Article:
Section 1 begins by defining and describing the characteristics of psychotherapy as understood and practiced in the west. Psychotherapy is then compared to other traditional healing relationships, highlighting their commonalities. Socio-cultural factors, relevant to the practice of psychotherapy, are discussed including aspects such as dependence versus autonomy, psychological sophistication, patients' expectations, and the role of the family, to name a few. Ancient Indian concepts of mind, personality, mental health, and psychotherapy are described, which is followed by a discussion of the state of psychotherapy as practiced in India currently. While describing the role of general practitioners, indigenous doctors, and lay therapists, there is a surprising reference to clinical psychologists, psychiatric social workers, and psychiatric nurses as 'lay therapists'. The use of the term 'lay therapists' to describe these professionals is regretful. The term 'lay therapist' is generally used to refer to those with no professional knowledge or training in a specific field or to those counsellors who are authorized by the Church to undertake counselling. Therefore, the use of this term does gross injustice to other non-medical professionals in the field of mental health, by glossing over the many years of their professional training. One hopes that this has been an oversight on the part of the authors and not a Freudian slip! Tracing the evolution of human civilization, the authors discuss some of the 'mental health strains' of the future. A rather conspicuous omission in this section is the impact of the liberalizing economy on the social fabric of the country. On the other hand, the possible consequences on personal identity and responsibility, of genetic engineering and organ transplant, have been included, although the number of individuals likely to be impacted by these procedures would obviously be far fewer. In fact, the deleterious consequences of rapid social changes on mental health have already become obvious to mental health professionals. This section concludes with a reprinting of a seminal article by the first author on the 'Cultural psychodynamics in health and illness'.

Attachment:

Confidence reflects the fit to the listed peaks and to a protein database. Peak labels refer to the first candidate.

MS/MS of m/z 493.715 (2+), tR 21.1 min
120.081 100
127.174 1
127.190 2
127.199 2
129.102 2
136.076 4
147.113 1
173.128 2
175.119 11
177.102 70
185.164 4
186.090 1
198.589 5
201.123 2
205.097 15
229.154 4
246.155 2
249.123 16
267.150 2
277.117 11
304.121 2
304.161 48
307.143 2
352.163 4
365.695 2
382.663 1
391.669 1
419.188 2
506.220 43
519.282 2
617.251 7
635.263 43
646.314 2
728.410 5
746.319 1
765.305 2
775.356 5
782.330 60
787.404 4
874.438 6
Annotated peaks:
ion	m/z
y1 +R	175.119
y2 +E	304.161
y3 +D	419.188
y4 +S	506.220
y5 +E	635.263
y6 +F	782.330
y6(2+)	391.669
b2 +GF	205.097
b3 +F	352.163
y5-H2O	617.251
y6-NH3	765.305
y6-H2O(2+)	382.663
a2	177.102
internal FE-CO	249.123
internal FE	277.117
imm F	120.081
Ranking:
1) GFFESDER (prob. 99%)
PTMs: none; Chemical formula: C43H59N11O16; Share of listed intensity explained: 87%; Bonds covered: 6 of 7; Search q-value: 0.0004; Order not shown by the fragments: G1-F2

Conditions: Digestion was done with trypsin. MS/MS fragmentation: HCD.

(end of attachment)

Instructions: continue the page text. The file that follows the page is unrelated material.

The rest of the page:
Section 2 describes the actual practice of psychotherapy in our setting. The general principles and criteria adopted for selection of the cases for therapy, the relative contraindications for therapy as well as the processes involved in selecting and undertaking psychotherapy are clearly spelled out. Ten selected cases are then described. Each vignette begins with a brief history and background details of the patient, followed by a provisional formulation, mainly based on the psychodynamic framework. The treatment plan and course of therapy, which includes brief descriptions of each session, are provided and each case concludes with a commentary summarizing the formulation and the therapy process, as well as highlighting a specific aspect of the process, which differed from western practices.

Section 3 provides good overviews of what the authors describe as 'other non-dynamic psychotherapeutic techniques'. These include methods such as relaxation methods, yoga, Vipassana meditation, Transcendental meditation, and autogenic training. Each of these techniques have been reviewed by invited authors who have clearly articulated the techniques, their rationale, effects, and available evidence in support of their efficacy or otherwise. While many of these techniques have no doubt, proven useful in alleviating many of the symptoms of emotional disorders, it is a moot point whether these methods can be classified as 'psychotherapy' in the real sense of the term. It must be mentioned that the authors all through the book argue for broadening the definition of psychotherapy to include methods (and practitioners) that have social sanction and acceptance in a given culture. This perhaps justifies their inclusion of the methods alluded to a little earlier in the text.